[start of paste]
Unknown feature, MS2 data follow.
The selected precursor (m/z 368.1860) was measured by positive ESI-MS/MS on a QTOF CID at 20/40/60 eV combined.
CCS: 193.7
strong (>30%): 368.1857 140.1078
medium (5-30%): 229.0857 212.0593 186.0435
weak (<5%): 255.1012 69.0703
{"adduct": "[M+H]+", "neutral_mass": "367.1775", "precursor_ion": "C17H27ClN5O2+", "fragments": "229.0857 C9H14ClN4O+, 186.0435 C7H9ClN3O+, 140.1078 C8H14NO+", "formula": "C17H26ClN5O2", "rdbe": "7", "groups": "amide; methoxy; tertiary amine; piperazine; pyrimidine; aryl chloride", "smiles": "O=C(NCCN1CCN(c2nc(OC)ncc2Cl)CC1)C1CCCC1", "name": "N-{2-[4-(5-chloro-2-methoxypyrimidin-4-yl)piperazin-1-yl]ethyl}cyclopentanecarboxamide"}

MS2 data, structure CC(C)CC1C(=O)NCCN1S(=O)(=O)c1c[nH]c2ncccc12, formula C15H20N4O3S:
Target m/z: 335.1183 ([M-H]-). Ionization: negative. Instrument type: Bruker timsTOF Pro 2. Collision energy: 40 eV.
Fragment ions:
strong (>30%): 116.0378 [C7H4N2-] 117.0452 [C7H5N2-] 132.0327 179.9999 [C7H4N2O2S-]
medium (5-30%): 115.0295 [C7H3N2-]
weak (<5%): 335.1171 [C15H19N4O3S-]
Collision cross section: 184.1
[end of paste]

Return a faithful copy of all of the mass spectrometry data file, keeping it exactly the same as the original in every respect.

Unknown feature, MS2 data follow.
The selected precursor (m/z 368.1860) was measured by positive ESI-MS/MS on a QTOF CID at 20/40/60 eV combined.
CCS: 193.7
strong (>30%): 368.1857 140.1078
medium (5-30%): 229.0857 212.0593 186.0435
weak (<5%): 255.1012 69.0703
{"adduct": "[M+H]+", "neutral_mass": "367.1775", "precursor_ion": "C17H27ClN5O2+", "fragments": "229.0857 C9H14ClN4O+, 186.0435 C7H9ClN3O+, 140.1078 C8H14NO+", "formula": "C17H26ClN5O2", "rdbe": "7", "groups": "amide; methoxy; tertiary amine; piperazine; pyrimidine; aryl chloride", "smiles": "O=C(NCCN1CCN(c2nc(OC)ncc2Cl)CC1)C1CCCC1", "name": "N-{2-[4-(5-chloro-2-methoxypyrimidin-4-yl)piperazin-1-yl]ethyl}cyclopentanecarboxamide"}

MS2 data, structure CC(C)CC1C(=O)NCCN1S(=O)(=O)c1c[nH]c2ncccc12, formula C15H20N4O3S:
Target m/z: 335.1183 ([M-H]-). Ionization: negative. Instrument type: Bruker timsTOF Pro 2. Collision energy: 40 eV.
Fragment ions:
strong (>30%): 116.0378 [C7H4N2-] 117.0452 [C7H5N2-] 132.0327 179.9999 [C7H4N2O2S-]
medium (5-30%): 115.0295 [C7H3N2-]
weak (<5%): 335.1171 [C15H19N4O3S-]
Collision cross section: 184.1